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Flu and COVID-19: how to tell the difference this winter and stay safe

By Savannah Koplon
UAB News

The onset of colder, fall weather is usually the first trigger for people to remember that flu season is around the corner. The typical flu seasons runs from October to April, with ample reminders in communities for folks to get their flu vaccinations, wash their hands, monitor their symptoms, and avoid work or school if ill.

But this fall and winter pose a distinct new set of public health challenges and questions to be answered: How will the novel coronavirus, also known as SARS-CoV-2 or COVID-19, impact flu season? Can you get infected with the flu and COVID-19 at the same time? Can the flu shot protect you from COVID-19 infection?

University of Alabama at Birmingham School of Medicine experts from the Department of Family and Community Medicine and Division of Infectious Diseases weigh in on common questions circulating this season.

What are the symptoms of flu and COVID-19?

COVID-19 and flu have several overlapping symptoms, including fever, chills, cough, difficulty breathing, fatigue, sore throat, runny nose, body aches, headache, vomiting and diarrhea. The notable symptom of COVID-19 that differs from the flu may include change in or loss of taste and smell.

However, it is important to note that people have varying degrees of signs and symptoms with flu and COVID-19, ranging from no symptoms to severe symptoms.

How can someone tell the difference between flu and COVID?

It can be difficult to tell the difference between flu and COVID-19 based on symptoms. For that reason, nobody can tell for sure what the infection is without laboratory testing. If you have any inclination that you have symptoms of flu or COVID, self-isolate immediately and call your doctor.

The incubation period, which is the time from getting the infection until experiencing symptoms, could be longer for COVID-19 than flu. Symptoms may occur anywhere from five days post-exposure to up to 14 days for COVID-19, while for flu one may notice symptoms one to four days after getting the infection. For some, recovery could be faster for flu.

It is worth noting that a tremendous amount of COVID-19 spread and cases have been linked to asymptomatic carriers. Just because you or those around you are not experiencing symptoms does not mean that you are not at risk for contracting COVID-19 or the flu.

If someone starts feeling symptomatic, what should they do?

If you feel unwell with any symptoms, the first and the best thing to do is to self-isolate at home; this includes avoiding contact with other household members. Both viruses are highly contagious. Contact your primary health care provider for further guidance regarding testing and treatment. If you are a UAB student or UAB employee, complete your Healthcheck status and notify Student and/or Employee Health about your condition.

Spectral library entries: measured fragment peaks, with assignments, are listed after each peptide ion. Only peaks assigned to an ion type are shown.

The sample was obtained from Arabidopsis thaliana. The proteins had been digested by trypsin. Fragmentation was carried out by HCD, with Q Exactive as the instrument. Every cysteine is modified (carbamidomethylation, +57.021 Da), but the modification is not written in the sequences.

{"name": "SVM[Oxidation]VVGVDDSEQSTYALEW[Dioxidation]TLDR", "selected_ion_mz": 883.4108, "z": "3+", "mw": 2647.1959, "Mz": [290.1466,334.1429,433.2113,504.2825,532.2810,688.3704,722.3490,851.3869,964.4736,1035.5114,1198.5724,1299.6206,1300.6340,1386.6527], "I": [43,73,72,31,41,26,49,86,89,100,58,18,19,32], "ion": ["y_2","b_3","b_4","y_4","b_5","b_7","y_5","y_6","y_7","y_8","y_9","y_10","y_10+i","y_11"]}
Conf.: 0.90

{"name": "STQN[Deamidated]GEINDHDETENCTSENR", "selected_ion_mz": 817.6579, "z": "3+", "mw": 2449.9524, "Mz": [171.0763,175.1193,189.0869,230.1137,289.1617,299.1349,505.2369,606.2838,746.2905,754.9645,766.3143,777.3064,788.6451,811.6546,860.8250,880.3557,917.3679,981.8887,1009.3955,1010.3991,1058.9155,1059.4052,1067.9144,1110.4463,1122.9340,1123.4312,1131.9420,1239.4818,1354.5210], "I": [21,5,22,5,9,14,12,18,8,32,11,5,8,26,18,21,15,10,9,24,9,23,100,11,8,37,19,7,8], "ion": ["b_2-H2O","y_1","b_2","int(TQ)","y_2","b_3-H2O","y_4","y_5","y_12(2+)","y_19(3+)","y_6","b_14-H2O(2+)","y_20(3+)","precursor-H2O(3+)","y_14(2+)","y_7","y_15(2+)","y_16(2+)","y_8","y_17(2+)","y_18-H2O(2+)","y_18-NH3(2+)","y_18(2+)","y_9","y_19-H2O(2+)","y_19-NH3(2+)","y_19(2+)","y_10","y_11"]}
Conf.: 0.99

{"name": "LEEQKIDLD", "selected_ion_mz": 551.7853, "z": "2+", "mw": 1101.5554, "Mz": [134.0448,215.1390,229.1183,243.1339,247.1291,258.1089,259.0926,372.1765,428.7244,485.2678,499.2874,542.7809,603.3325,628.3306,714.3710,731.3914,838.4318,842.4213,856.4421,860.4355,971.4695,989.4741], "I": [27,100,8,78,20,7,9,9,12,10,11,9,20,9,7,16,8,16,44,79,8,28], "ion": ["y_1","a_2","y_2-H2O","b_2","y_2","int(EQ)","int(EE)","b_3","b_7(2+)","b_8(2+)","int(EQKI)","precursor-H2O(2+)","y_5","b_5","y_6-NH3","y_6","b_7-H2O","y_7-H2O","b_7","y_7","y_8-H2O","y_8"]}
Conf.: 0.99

In addition, take care of yourself by getting rest and staying well hydrated. Many cases of both flu and COVID-19 can be safely treated at home; but keep close track of your symptoms and call your doctor if you develop any concerning symptoms such as trouble breathing, chest pain, new confusion, inability to stay awake, or bluish lips or face.

Will the flu shot prevent COVID-19?

No. COVID-19 is caused by infection from the novel coronavirus called SARS-CoV-2, and flu is caused by infection from influenza viruses. The flu vaccine will not give protection against COVID-19, only against the flu.

However, getting the flu vaccine can reduce the risk of flu illness, hospitalization and death. Getting a flu vaccine can also save health care resources for the care of patients with COVID-19.

Can you be infected with the flu and COVID-19 at the same time?

Yes. Hospitals are starting to see dual cases of flu and COVID-19 in patients as the spread of flu circulates in the community; some are referring to this as a “twindemic.”

If you do become infected with both, you could be fighting two respiratory viruses at one time. Our speculations on how a patient would fare is concerning, as we have only one viable medicine available and it is for flu. Furthermore, ICU beds are in limited number and support care for patients of both viruses. If we see large outbreaks of both flu and COVID-19, hospitals simply may not have enough space for care.

However, it has also been shown in other countries and communities that the COVID-19 mitigation efforts such as mask wearing, social distancing, handwashing, and disinfecting measures are helping to curb the spread of flu.

Experts who contributed to this story include Sameera Davuluri, M.D., assistant professor in Family and Community Medicine; Emily Staples, D.O., assistant professor in Family and Community Medicine; Stephen Russell, M.D., associate professor in Family and Community Medicine; Sumayah Abed, M.D., assistant professor in Family and Community Medicine; and Jeanne Marrazzo, M.D., MPH, director of the Division of Infectious Diseases.